There was also a long period of depression to cope with in the middle, all due to lack of work. It was then that she started working on her own. She would religiously read a story or poem every day, something she keeps doing till date to keep her mind alive and centred. Sarghi also got associated with the group Jashn-E-Qalam that stages solo performances of stories. “I have not been without work for a single day since. Stories of Manto, Mohan Rakesh… I have kept performing something or the other,” she says. Some of the more celebrated ones have been performances of Mohan Rakesh’s Uski Roti and Rajendra Singh Bedi’s Lambi Ladki.

Sarghi on stage

Sarghi on stage   | Photo Credit: Special Arrangement

Being Bajaj

In the midst of this, her biggest role to date in Chhapaak came her way out of the blue. All because she decided to switch restaurants on an outing with her mother and bumped into casting director Gautam Kishanchandani and his assistant Desh Deepak who berated her for not responding to their audition messages. “I don’t know how I skipped seeing them,” says Sarghi, who went for the ‘lawyer test’, as she calls it, after a week’s preparation. It was January 3, 2019, she remembers, and the screening of the film for the cast and crew happened exactly a year after.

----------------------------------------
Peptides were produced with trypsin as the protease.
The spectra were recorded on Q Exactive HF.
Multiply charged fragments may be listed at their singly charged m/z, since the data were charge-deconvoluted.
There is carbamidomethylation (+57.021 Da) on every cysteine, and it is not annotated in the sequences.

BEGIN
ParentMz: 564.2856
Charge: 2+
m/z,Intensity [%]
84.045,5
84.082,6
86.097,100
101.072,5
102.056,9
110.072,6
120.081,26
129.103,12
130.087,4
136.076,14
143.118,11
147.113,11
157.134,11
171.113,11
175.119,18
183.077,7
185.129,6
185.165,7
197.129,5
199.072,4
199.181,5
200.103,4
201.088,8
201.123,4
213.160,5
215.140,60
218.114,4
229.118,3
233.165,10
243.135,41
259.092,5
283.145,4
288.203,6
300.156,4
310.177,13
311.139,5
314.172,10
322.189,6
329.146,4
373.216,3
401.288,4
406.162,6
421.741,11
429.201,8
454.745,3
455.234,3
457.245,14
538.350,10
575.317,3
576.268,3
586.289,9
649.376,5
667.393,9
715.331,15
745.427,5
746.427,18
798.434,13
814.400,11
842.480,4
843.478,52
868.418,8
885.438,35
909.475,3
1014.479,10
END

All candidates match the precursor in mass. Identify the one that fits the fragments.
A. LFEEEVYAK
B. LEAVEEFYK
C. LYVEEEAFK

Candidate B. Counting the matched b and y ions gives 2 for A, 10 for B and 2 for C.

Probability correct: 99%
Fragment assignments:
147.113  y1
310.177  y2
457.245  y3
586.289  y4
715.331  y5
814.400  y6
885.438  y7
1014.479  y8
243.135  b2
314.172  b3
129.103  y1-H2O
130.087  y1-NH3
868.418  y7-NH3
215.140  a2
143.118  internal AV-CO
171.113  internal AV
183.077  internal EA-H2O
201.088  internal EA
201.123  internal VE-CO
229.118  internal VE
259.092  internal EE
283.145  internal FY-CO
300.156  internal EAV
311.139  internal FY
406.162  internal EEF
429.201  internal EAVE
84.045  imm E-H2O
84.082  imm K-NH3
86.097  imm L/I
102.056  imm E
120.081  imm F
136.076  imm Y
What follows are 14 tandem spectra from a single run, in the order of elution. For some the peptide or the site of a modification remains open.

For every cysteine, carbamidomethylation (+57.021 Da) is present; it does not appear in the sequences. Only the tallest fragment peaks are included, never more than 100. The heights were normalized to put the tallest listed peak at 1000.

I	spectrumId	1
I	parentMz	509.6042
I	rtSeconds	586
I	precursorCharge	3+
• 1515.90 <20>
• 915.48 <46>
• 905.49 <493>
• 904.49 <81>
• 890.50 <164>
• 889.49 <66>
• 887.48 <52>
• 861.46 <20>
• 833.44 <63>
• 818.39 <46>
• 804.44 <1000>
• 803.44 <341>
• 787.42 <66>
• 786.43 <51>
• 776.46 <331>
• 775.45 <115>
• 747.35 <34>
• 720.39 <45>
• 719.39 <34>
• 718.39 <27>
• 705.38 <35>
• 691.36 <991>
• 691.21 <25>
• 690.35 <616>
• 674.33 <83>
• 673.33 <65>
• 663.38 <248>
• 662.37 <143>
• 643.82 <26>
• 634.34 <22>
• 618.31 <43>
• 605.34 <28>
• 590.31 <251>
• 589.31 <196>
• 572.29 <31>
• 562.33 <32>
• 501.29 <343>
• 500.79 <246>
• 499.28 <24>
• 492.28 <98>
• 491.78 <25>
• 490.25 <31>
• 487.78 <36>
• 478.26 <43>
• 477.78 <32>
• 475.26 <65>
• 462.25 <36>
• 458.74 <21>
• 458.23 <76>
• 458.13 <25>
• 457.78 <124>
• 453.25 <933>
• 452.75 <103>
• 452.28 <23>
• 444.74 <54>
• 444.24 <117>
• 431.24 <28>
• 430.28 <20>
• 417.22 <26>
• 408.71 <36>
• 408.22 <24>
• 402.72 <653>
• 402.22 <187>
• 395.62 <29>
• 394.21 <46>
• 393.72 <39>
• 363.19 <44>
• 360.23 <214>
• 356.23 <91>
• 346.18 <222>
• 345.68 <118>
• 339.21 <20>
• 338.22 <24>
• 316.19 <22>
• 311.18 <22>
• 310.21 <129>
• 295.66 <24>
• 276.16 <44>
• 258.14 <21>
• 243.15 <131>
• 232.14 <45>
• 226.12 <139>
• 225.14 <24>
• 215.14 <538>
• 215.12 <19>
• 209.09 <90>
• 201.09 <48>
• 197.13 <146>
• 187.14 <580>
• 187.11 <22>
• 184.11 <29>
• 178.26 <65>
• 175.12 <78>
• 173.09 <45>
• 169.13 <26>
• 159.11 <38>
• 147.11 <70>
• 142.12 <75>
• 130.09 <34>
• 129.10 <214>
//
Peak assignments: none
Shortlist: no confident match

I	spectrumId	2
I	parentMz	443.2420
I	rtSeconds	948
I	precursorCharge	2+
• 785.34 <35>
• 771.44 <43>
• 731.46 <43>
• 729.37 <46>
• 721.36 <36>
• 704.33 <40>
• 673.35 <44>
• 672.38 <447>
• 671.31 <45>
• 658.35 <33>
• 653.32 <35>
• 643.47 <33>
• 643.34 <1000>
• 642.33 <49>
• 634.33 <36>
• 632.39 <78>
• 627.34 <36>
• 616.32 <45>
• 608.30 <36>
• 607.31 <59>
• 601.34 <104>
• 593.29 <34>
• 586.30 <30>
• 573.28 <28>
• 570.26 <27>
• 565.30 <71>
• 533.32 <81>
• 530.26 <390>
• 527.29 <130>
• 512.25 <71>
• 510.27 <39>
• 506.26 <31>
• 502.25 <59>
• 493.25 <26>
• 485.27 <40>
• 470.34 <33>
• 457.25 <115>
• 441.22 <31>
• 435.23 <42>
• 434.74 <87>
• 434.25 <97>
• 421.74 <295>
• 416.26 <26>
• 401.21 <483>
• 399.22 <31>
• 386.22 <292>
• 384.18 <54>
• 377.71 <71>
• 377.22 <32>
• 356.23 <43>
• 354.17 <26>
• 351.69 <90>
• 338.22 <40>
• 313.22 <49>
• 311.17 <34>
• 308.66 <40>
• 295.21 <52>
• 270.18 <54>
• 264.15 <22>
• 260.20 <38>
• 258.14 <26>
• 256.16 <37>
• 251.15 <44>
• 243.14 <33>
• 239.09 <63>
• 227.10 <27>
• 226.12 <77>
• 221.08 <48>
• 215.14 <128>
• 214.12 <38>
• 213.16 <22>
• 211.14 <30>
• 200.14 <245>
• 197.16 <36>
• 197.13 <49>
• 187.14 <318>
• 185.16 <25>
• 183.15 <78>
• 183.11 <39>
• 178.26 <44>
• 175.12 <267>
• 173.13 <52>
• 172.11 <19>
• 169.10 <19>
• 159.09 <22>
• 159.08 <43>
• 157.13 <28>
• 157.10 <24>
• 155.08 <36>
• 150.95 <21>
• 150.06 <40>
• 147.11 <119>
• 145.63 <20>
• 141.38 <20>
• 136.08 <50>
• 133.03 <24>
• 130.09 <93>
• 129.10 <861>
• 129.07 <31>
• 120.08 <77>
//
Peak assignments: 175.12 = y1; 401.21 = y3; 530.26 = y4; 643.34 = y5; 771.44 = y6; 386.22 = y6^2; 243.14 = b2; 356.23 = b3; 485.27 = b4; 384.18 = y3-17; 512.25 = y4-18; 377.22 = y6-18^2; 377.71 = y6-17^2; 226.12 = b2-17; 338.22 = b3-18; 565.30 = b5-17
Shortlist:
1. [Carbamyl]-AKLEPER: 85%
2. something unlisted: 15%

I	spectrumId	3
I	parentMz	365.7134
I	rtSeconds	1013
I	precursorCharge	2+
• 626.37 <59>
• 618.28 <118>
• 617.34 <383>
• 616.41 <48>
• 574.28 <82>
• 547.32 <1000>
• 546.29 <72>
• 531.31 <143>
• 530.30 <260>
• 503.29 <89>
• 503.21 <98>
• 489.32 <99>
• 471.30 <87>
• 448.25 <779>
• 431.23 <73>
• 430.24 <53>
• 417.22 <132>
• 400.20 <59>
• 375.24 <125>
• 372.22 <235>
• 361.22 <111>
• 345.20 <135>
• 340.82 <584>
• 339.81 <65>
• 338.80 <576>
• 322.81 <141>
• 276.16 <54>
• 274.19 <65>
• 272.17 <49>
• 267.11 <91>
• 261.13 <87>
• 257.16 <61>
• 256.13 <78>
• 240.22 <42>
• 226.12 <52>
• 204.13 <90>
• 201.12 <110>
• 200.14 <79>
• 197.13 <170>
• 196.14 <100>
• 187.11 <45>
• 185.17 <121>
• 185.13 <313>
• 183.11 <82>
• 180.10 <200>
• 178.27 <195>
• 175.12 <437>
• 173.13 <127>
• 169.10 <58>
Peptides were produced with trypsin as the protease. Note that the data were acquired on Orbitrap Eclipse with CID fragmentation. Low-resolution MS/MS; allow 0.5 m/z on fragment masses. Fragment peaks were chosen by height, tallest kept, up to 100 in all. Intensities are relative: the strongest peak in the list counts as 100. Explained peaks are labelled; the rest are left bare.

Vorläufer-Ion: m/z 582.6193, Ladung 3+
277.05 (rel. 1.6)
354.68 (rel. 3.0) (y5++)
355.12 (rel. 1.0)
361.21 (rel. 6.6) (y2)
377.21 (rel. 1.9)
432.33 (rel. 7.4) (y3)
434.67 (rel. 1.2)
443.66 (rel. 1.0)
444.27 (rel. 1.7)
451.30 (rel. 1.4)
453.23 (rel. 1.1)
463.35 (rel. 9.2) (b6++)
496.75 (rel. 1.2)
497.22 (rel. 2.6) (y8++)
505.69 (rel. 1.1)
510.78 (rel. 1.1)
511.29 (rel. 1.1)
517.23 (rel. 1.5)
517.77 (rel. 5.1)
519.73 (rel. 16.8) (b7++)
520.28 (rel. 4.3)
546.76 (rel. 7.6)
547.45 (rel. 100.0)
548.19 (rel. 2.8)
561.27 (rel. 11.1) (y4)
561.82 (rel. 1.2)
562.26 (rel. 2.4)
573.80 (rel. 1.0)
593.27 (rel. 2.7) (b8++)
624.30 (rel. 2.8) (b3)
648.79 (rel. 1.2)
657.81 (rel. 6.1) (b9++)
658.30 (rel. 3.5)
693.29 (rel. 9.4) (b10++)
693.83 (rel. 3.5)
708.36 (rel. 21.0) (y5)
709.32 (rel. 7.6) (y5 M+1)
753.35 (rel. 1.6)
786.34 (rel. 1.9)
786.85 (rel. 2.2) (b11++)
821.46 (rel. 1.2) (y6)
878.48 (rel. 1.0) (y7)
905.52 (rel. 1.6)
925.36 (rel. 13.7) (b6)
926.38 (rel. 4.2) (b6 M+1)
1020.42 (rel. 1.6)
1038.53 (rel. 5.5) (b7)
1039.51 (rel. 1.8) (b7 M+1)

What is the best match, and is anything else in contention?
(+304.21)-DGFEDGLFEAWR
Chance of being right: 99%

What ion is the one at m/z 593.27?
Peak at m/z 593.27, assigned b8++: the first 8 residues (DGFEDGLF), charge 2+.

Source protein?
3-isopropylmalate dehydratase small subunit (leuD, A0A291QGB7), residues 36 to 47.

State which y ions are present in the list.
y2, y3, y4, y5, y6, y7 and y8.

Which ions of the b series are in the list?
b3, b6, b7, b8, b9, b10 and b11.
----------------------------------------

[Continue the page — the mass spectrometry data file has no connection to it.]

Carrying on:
There is an honesty and transparency with which she tells you that she is not as sorted as Archana Bajaj, that she is not ambitious, just happy basking in the appreciation. There is no manager, agent or publicist around, no portfolio of photographs to pitch to the press, casting directors and producers alike; no chase for the lucre, only good substantive roles, even the length, number of scenes and dialogue don’t matter. “I am out of the rat race,” she says, even while being just at the start of it. At the moment she is working on a dramatic story reading and performance of another Mohan Rakesh story, Gunaah Belazzat. Sarghi hopes that more people get to watch Chhapaak, and that more Archana Bajajs would come her way.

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Printable version | Mar 31, 2020 8:22:52 AM |